Larry: “I have a hard time paying somebody to fix something I think I can fix myself. It’s just the way I was raised. If you can fix it you fix it.”

What would surprise people to know about what he’s like at home?Christi:  “I think the fact that he is very handy around the house. He’s always said that if he wasn’t a coach he’d be a home builder. We had our bathroom done last year and it killed him not to be able to do it himself.”

Larry: “Again, that’s just the way I was raised. My dad taught me how to do a lot of things. Like if our sink disposal stops working I know I can fix it and I will. I like doing those type of tasks and I really dislike paying somebody else to do it.”

Christi:   “I think a lot of people would assume he’d call somebody to fix things like that.”

After all of these years, are you interested in what’s going on at work for him?Christi:  “I am, but he didn’t always tell me what’s going on. Early on in his career I would usually find things out from other coaches’ wives. As the years have gone on he tells me more, which I like.”

Larry: “That’s true because for me, I try to turn all of that off when I get home. I feel like I’ll be a better husband and father when I do that so that I can just focus on them and what’s going on in their daily lives.”

Did you like football when you met Larry? – Christi:  “Yes, I loved football.”

Do you still like football?Christi:  “I do. I’m already ready for next season. It’s crazy that I love the season with everything that means for our family life, but I really do.”

What were the differences for you being the wife of an assistant coach compared to being the wife of the head coach?Christi:  “It’s hard when you’re the head coach’s wife when he has to let somebody go. As the head coach’s wife you try to make the wives a cohesive group and making sure everybody feels involved. You want to make sure we’re all there for each other. So when one family is let go that’s hard on the wives. That’s always tough. I also think it’s different with the assistant’s wives because I know there can be a separation between the head coach’s wife and the assistants’ wives. The same thing can happen once you become a head coach. Where once you hung out with all of the other assistants, once you’re the head coach it’s not the same. Sometimes you need a break from the boss.  That can exist amongst the wives too. But here, I really feel like we’re a really tight-knit group with the coaches’ wives. We’re usually constantly communicating with each other about sorts of things. I love our staff family at UNC.”

Can that group be like a counseling group?Christi:   “I think we all counsel each other about the challenges this profession presents a family’s life. I think that’s why it’s important that we get together a lot. We can mentor each other and be there for each other in any and all situations. Nobody knows what a coach’s wife is going through like another coach’s wife.”

Do you feel protective as the head coach’s wife?Christi:  “Maybe to some extent, I do feel protective of all of them. But I feel like we’re all protective of each other. I feel like we’ve built genuine friendships here at UNC. And it’s not always like that in every program you work at in football.”

How do you feel when the coaching carousel season comes around?Christi: “I hate that time of year.  Hate it. It’s hard because again, you hate to see any part of your football family leave or go through any hardships. You understand because you’ve been in their shoes, but you hate to see them go.”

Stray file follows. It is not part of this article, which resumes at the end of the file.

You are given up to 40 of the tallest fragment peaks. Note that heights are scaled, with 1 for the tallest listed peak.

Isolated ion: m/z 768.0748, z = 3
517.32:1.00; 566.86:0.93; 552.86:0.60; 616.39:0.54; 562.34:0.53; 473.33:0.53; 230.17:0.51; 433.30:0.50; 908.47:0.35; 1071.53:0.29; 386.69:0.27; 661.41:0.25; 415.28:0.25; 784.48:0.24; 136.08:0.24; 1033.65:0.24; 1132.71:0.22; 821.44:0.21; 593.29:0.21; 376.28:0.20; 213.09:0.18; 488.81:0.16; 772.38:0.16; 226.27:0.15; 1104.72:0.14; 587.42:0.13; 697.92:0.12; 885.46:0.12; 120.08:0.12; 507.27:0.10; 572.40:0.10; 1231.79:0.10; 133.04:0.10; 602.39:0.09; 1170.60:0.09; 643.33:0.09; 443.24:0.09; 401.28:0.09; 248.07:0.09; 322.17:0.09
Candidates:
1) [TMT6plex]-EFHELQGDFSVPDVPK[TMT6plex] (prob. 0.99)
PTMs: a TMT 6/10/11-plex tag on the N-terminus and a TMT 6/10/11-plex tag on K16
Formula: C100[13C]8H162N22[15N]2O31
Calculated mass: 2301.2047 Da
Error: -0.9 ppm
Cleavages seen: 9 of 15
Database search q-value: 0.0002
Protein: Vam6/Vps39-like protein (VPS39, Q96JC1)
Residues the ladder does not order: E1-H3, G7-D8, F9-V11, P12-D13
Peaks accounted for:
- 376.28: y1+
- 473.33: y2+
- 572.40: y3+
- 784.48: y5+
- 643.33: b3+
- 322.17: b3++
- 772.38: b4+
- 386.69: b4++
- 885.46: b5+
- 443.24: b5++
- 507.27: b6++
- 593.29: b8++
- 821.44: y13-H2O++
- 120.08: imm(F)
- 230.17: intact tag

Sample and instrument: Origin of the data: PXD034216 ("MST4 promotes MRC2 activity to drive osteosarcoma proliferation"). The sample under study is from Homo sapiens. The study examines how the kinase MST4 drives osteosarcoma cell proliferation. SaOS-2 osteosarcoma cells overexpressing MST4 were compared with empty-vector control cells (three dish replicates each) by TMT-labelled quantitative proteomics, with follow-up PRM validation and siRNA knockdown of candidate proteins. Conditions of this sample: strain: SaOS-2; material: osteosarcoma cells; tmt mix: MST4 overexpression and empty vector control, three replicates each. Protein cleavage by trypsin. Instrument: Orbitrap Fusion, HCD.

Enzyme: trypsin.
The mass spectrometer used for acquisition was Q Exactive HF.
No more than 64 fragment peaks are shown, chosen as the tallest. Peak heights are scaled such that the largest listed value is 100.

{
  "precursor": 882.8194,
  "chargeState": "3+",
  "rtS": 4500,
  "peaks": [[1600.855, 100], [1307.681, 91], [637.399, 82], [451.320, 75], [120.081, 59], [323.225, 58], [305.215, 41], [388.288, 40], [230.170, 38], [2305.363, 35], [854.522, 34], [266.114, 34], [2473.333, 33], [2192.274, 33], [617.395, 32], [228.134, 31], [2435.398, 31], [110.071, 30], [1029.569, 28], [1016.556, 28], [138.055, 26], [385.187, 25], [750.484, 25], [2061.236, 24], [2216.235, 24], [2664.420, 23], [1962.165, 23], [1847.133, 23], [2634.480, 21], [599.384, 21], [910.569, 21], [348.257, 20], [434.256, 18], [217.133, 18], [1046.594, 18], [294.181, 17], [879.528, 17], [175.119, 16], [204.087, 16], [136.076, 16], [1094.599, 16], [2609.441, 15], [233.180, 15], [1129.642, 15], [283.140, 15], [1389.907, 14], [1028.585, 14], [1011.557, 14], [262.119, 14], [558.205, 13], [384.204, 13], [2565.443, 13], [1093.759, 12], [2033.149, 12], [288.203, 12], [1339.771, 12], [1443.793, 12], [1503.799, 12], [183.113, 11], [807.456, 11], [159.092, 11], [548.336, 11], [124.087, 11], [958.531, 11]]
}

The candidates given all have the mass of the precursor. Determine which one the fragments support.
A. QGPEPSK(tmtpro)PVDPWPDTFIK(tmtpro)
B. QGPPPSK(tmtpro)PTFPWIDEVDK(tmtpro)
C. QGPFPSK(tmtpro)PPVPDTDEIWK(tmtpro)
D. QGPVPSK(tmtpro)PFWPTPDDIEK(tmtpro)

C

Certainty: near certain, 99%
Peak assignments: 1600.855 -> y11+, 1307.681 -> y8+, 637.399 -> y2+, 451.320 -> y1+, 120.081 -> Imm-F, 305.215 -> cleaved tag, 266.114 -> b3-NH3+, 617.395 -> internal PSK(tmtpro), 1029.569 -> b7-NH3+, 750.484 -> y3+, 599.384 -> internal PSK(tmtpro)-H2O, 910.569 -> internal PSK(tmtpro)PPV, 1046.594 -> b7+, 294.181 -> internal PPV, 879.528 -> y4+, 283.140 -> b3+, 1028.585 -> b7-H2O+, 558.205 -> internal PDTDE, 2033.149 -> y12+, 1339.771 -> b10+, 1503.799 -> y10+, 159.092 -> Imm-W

Both: “And we worry about them and the moves they’re making. You worry about their well-being and sometimes you don’t always agree with the decisions they’re making because you don’t think it’s in their best interests in the long run.”

What was the hardest move for you? – Christi:  “Oklahoma to Mississippi was hard because all four kids were with me and we had made really good friends. Stillwater is a small community and we really felt loved there even though we had only been there for three years. But then leaving Mississippi was difficult because I felt like I was leaving two kids behind as they went off the college. Dillon was at Southern Miss and Sydney was heading to Texas. That was the first time a move had caused us to split up as a family. We were excited about the job at North Carolina, but the logistics of it all early on were hard on the family.”

What are the biggest misconceptions that non-coaching wives have about your life?Christi: “I don’t think they ever really understand how much our husbands are gone for work. It gets to a point where they know not even to ask about “us” coming over anymore. If Larry is there then great, but they come to expect just me coming over. I think people have a hard time believing that he only eats dinner with us once during the week when the season is going on. Or that he doesn’t see us before we all go to bed for most of the week. The other big thing that is hard to grasp is how sudden their job can change. That’s the other factor in why the moving is tough. In most cases, those job changes happen at a moment’s notice, with no warning in some cases.”

When the job stresses him out do you feel that stress too? – Christi:  “Yes, I feel the stress when he’s feeling it. I can tell when I’m acting differently around the kids when things are stressful. I do my best to snap out of it but it’s hard. I try not to read anything anywhere because it can be brutal. I mean in Mississippi early on we had people putting ‘For Sale’ signs in our yard. That can be uncomfortable and hard to explain to the kids. And we laughed some after the first reaction and a neighbor actually pulled them down before we saw them. But it’s crazy to think about.”